The hon. Lady makes a very good point. As she knows, I am always prepared to improve legislation so that we are happy with it on a cross-party basis, it goes through the House and we can support our intelligence communities. I am very happy to look at that issue. I did not even know we could still get postal orders and bankers’ drafts.

Let me give some examples of how STPIMs could be used, specifically for the right hon. Member for North Durham—I know that he would like that. If a British national were recruiting, talent spotting and reporting for a foreign intelligence service, and the evidence to prove the foreign power links was too sensitive to be used in court, meaning that a prosecution was not viable, an STPIM that might prevent harm could include a financial order, to prevent the person from accessing funds from the foreign intelligence service; a restriction on contact or association with individuals, to prevent the person from being debriefed by the foreign intelligence service handler; and electronic communications device measures, to ensure full coverage of devices used by the subject. That is one example of how an STPIM could be used.

Another example relates to a British national working in one of our defence companies, and would prevent sensitive technology transfer. Suppose a disgruntled British national employee of an advanced technology company is seeking to market specialised, valuable and unclassified knowledge to foreign companies. The investigation and disruptive conversation means that the individual is moved to less sensitive work and their company computer access is restricted, but they cannot be dismissed. They remain disgruntled, but prosecution is not viable. In that case, we could disrupt travel to prevent an individual from meeting foreign representatives abroad, so that they could not pass the secrets over to them, and we could restrict contact and association with individuals in the UK for the same purposes.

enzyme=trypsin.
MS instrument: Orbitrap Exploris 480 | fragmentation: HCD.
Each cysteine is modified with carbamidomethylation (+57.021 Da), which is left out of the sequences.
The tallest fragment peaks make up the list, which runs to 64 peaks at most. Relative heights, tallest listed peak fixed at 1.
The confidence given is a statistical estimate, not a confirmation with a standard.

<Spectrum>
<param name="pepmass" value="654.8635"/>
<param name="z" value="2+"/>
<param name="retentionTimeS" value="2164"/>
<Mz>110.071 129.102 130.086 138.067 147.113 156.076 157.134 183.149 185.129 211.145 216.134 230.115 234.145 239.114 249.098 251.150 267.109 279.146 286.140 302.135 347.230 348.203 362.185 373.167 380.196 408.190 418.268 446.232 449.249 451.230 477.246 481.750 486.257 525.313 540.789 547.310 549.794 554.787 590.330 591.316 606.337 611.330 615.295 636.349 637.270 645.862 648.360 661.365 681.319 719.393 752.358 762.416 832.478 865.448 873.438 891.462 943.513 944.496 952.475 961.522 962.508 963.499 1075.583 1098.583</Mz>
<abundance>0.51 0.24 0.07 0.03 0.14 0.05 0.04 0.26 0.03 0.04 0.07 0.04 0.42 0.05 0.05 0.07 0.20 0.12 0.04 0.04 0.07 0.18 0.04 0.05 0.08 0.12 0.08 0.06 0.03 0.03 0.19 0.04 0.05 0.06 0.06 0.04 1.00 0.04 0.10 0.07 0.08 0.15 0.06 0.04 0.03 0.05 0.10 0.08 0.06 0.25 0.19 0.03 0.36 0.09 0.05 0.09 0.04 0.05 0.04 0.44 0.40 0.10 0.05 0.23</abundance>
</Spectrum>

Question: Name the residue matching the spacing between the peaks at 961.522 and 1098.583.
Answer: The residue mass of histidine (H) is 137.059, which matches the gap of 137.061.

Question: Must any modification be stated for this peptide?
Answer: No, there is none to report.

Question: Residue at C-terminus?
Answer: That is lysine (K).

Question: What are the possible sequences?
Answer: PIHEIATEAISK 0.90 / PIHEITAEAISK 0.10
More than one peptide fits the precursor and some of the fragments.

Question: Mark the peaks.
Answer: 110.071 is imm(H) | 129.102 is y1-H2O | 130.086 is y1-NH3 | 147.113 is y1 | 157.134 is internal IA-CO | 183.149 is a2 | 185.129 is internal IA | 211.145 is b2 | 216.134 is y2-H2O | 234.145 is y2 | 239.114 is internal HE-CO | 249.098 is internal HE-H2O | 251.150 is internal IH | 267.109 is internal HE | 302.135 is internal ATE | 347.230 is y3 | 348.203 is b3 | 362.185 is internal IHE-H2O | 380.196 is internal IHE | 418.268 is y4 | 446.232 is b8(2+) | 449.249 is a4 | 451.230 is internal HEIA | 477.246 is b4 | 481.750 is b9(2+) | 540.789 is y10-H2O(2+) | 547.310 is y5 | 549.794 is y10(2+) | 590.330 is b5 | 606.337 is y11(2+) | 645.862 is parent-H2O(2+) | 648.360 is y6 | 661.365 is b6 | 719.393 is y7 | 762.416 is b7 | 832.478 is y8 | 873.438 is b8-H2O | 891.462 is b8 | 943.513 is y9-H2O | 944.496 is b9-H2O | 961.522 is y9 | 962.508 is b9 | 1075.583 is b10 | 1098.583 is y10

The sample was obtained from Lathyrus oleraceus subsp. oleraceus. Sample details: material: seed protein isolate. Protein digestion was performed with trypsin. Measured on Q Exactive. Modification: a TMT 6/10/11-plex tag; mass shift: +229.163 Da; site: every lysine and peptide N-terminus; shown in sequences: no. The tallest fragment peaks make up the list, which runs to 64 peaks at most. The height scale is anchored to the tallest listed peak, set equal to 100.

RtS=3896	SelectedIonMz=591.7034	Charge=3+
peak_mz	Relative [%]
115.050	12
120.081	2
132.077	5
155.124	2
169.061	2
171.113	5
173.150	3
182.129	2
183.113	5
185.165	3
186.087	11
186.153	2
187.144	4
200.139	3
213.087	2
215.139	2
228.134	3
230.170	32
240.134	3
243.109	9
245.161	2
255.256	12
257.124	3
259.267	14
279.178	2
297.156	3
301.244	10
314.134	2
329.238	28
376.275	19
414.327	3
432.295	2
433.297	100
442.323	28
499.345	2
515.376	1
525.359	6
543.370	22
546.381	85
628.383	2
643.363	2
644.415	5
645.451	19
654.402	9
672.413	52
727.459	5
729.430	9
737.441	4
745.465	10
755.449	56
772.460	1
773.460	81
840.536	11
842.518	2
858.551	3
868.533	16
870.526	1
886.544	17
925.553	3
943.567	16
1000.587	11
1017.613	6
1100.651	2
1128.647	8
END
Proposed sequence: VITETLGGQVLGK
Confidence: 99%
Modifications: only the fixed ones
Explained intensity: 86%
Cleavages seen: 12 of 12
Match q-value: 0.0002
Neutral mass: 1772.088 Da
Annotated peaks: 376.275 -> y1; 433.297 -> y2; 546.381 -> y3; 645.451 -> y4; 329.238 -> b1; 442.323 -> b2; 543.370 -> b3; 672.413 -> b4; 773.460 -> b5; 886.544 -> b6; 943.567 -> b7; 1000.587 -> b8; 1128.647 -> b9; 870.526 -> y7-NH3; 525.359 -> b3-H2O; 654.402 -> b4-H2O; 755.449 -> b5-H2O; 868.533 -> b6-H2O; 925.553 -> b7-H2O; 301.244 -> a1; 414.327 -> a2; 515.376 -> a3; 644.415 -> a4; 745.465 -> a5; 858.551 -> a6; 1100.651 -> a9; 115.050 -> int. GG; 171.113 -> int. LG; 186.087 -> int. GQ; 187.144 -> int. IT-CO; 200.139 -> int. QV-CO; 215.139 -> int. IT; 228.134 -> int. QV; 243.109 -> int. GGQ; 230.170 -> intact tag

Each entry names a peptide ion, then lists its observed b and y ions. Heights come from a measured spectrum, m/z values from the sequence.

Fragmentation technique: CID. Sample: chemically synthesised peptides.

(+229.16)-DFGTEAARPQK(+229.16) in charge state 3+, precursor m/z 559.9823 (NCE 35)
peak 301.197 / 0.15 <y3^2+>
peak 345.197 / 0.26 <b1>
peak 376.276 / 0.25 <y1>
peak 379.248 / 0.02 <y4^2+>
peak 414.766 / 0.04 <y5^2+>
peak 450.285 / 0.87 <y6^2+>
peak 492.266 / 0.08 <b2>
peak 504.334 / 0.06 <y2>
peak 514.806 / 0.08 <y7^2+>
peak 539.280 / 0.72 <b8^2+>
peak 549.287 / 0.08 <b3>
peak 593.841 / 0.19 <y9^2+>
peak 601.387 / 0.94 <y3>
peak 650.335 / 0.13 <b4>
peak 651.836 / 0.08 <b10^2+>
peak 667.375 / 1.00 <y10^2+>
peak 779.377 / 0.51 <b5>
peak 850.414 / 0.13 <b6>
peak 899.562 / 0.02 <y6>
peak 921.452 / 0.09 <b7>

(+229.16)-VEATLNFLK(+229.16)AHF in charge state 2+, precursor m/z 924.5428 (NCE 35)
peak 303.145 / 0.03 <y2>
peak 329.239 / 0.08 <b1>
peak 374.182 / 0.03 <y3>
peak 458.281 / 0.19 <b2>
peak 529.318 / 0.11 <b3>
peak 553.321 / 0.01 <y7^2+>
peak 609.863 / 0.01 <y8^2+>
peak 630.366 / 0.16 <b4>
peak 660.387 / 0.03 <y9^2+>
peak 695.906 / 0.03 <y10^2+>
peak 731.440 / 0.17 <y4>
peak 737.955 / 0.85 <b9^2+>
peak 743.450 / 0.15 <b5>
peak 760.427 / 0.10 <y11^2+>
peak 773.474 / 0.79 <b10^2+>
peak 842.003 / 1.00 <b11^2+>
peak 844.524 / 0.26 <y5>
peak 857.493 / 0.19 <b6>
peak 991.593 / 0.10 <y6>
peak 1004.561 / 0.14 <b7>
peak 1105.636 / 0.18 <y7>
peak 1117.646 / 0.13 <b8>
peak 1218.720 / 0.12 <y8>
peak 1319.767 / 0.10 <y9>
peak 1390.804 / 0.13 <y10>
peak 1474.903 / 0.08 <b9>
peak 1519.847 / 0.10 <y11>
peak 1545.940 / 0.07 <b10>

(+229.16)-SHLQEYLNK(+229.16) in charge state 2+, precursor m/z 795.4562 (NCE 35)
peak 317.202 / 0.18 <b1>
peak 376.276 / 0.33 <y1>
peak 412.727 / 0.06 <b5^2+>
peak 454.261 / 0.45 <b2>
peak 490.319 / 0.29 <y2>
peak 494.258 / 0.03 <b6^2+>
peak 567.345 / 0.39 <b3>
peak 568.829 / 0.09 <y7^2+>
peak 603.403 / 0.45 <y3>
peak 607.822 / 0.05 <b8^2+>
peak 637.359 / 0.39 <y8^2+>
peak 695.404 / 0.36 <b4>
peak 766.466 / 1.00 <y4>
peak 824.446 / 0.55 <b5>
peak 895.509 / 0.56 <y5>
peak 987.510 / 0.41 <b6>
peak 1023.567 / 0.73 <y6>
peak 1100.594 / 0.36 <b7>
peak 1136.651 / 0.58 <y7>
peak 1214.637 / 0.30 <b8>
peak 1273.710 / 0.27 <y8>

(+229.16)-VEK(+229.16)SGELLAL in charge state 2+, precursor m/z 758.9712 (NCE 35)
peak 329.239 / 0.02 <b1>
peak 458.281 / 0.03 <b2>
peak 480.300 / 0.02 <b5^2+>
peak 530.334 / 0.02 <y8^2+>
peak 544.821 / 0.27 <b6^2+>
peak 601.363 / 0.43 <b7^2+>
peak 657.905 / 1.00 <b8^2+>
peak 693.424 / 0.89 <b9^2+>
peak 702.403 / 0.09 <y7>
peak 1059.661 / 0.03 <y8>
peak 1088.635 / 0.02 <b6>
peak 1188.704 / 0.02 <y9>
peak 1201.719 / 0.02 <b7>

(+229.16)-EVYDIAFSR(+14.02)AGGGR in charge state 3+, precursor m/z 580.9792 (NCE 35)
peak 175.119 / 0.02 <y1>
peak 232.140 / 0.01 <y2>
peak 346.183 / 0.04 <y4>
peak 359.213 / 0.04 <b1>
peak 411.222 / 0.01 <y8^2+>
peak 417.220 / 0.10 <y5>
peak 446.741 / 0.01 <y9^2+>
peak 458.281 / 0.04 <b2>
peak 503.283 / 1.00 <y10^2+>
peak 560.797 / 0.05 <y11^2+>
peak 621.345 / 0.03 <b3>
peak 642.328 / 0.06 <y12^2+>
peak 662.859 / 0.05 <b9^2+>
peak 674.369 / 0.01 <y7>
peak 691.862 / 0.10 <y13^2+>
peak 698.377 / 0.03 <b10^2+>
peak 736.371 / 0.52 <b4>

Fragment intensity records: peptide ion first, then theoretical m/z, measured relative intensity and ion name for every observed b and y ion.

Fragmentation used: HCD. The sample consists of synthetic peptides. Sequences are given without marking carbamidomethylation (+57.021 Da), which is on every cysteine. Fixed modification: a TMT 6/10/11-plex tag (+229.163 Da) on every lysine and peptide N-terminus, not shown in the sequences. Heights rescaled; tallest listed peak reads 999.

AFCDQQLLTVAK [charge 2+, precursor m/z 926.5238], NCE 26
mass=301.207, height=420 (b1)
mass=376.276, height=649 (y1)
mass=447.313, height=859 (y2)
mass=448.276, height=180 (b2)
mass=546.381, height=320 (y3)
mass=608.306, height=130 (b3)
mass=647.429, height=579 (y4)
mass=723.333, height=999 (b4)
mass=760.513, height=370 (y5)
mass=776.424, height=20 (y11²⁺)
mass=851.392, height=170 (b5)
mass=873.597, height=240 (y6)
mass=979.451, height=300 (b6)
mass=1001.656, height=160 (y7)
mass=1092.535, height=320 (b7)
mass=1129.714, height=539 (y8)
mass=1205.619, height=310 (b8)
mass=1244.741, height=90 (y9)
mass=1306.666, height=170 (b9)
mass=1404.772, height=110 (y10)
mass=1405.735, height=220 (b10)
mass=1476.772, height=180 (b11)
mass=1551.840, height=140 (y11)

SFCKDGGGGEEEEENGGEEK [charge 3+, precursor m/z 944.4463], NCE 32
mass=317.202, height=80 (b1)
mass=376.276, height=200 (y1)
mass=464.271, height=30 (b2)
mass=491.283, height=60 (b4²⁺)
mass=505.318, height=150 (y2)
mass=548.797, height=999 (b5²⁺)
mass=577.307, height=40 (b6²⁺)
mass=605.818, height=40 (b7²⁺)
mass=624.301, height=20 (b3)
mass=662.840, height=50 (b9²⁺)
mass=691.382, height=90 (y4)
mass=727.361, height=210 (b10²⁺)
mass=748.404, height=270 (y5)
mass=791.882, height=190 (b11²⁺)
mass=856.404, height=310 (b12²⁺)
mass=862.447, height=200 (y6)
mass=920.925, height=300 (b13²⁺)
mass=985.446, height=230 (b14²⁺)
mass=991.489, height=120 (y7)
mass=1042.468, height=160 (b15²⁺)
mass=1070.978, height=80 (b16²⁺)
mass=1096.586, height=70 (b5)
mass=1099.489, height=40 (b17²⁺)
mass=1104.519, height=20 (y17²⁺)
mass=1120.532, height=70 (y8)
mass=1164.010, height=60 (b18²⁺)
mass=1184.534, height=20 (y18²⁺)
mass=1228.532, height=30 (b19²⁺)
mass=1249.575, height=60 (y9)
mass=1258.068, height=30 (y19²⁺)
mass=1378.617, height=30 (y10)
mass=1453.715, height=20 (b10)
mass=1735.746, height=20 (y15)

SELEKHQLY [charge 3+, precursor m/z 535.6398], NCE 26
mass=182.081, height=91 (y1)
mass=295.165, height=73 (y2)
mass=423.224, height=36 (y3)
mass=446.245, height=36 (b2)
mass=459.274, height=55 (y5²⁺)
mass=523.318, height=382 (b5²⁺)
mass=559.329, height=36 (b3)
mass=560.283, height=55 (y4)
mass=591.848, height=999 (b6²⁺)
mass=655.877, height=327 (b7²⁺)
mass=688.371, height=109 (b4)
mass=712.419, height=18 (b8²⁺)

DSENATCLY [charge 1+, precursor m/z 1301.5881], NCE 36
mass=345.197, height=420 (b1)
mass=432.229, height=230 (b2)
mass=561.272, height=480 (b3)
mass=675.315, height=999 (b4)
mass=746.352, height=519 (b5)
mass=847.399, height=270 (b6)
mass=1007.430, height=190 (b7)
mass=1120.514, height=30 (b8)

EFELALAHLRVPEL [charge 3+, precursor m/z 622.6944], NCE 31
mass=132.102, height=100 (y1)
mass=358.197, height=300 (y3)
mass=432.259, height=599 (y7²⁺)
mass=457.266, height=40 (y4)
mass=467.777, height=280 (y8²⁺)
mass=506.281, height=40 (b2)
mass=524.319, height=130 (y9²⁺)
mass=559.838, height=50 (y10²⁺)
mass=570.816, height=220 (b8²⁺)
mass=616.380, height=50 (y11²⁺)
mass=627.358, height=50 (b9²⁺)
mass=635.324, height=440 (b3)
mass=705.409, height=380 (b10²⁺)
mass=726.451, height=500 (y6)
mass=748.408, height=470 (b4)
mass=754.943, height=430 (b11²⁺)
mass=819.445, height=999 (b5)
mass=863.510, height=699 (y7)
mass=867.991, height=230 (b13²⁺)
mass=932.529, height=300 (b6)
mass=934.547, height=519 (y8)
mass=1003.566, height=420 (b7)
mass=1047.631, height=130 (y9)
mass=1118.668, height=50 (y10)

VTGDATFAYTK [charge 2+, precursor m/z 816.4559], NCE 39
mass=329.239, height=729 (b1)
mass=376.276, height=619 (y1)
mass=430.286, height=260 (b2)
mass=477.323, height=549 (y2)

This example relating to the intimidation of dissidents is particularly important. Suppose a senior member of, for example, a cultural organisation from a foreign Government based in the UK is seeking to exert pressure on dissident diaspora through intimidation, harassment and damaging rumours. The individual cannot be expelled or deported, so victims are afraid to make criminal complaints for fear of recrimination in their home country. The STPIM could be imposed, because prosecution is not viable—the victim will not testify or make a statement. We could put measures in place to prevent an individual from associating with the victim or members of their family. We could prevent serious violence by ordering the subject to relocate to an alternative area in the UK. The STPIM could be justified in closed court proceedings, because it would prevent any identification of the victim. I hope the right hon. Member for North Durham enjoyed those examples.

I did, actually—I am very grateful to the Minister. He has set my mind running in terms of the possible uses of the measures. There is open-source evidence of the intimidation of protesters against the Chinese Government at universities, for example, by Chinese nationals here in the UK. Proving that those individuals were working directly for the Chinese Communist party or a people’s front, for example, is difficult. Could the Minister envisage the measures being used to prevent that type of harassment, by individuals who are intimidating or trying to close down legitimate protest against the Chinese Communist party, of legitimate protesters on university campuses?

I can genuinely understand and imagine a pathway in which that could be the case. However, as I say, because of the huge amount of resources involved in an STPIM, we will try any other means possible, through normal criminal procedures, to prosecute individuals for harassment under normal criminal law. We will be doing everything we can to not actually use an STPIM. We want to prosecute these people. The Government’s first line is prosecution, and the last resort is an STPIM, when there is no other option available to us.